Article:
Living Out Loud

Remembering the 90s - The Video Store


(From my GeoCities blog, 1997)

Remember the early days of video rentals? For my first membership I had to pay a $50 deposit as well as a huge membership fee. The selection was poor, since the store had to maintain a VHS and a Beta section. Now video rental services are ubiquitous. Get a prescription filled, rent a movie. Buy gas, rent a movie. Soon it will be, "go to a funeral, rent a movie" or "mail Christmas packages rent a movie."  True to the precepts of Adam Smith, demand has risen, supply has followed and to the chagrin of unentertained Americans everywhere, quality has come damned close to disappearing.

This weekend was a case in point. We rented 7 movies. Two of them were new releases, $3.49 for 2 nights, a rare treat in our budget conscious home. The remaining five were part of that great bargain spawned by the same culture that gives us the 20 oz. Coke, 5 movies, 5 nights, 5 dollars. Were one person to watch all of these films (something that never happens in a house with five different personalities) 14 man-hours would be consumed. If you figure in multiple viewers, these boxes of plastic enclosed celluloid could conceivably eat up entire days of productivity.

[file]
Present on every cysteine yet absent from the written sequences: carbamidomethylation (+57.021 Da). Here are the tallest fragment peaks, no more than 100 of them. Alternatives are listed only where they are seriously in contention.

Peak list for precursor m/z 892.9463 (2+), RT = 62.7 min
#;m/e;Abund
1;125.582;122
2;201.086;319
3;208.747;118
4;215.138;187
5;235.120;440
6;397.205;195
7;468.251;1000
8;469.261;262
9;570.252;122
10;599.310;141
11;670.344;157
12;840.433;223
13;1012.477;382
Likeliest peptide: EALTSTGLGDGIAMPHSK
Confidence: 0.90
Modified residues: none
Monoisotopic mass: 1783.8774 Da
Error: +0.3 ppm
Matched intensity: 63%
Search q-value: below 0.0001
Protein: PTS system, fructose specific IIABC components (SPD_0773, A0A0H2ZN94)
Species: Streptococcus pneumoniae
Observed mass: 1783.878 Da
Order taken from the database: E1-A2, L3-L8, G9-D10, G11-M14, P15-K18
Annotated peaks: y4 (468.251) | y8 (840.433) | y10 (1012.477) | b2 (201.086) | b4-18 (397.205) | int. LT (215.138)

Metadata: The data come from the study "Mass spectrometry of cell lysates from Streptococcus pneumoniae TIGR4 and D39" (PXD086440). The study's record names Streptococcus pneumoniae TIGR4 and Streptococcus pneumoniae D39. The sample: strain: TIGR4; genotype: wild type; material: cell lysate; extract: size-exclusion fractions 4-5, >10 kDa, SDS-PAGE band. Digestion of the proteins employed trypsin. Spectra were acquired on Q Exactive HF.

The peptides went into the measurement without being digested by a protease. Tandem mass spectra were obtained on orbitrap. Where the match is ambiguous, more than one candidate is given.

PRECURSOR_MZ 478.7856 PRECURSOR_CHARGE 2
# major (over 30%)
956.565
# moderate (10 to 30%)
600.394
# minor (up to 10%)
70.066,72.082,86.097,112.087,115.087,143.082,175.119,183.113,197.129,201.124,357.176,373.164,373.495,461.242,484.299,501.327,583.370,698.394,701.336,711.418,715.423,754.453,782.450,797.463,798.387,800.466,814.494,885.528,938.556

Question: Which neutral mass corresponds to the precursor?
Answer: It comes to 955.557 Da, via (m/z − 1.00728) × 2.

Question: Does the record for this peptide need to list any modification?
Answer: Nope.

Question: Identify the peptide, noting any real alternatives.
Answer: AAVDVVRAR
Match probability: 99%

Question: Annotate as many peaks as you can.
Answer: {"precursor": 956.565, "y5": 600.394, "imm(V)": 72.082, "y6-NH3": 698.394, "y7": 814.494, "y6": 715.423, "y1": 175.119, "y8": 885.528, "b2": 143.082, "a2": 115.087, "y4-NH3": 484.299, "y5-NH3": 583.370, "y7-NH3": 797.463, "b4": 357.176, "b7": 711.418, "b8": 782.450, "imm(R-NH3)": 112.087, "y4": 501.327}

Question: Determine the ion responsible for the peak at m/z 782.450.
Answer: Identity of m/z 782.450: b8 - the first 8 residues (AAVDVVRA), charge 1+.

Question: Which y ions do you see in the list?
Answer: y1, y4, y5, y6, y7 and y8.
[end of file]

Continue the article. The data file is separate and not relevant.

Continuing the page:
One new release was Tin Cup, starring Kevin Costner and Don Johnson. It is the story of how a driving range pro from Salome, TX qualifies for and plays in the US Open in Pinehurst. There was no plot or character development, and the dialog was cliché ridden and inane. $3.49 down the old entertainment budget drain...

The second new release was White Man's Burden with John (Vinny Barbarino) Travolta and Harry (Banana Man) Bellafonte. It was a lame representation of a society where the roles of blacks and whites are reversed. If you are in the mood for camouflaged racial stereotypes this is the film for you. 

Another disappointing loser of a movie was the intellectually crippled version of Tom Clancy's A Clear and Present Danger. The book was a fun, well thought out read. The movie was co-edited by the folks at Readers Digest who put out all those condensed soups. Harrison Ford talks real slow and Willem Dafoe looks weird with blonde hair. 

Then there was The Name of the Rose, with Sean Connery and a prepubescent Christian Slater. The dialog was in English but sub-titles are needed because the director has his American actors speak with some sort of neo-classical middle Italian lisp. LOSER.

We never got around to watching Son in Law, with someone named Pauly Shore. I think I'm glad.

Oh, there was one fair to middling movie in the lot. It was With Honors and starred Joe Pesci, the greatest character actor of this generation. He is to the 90s what Ned Beatty was to the 70s and 80s. (Remember 'squeal like a pig....'?) Pesci plays an intelligent bum adopted by a quartet of Harvard roommates. 

There is no moral to this story. I don't think predictions of doom for the quality of American culture can be drawn from a batch of seven video rentals, but you never know.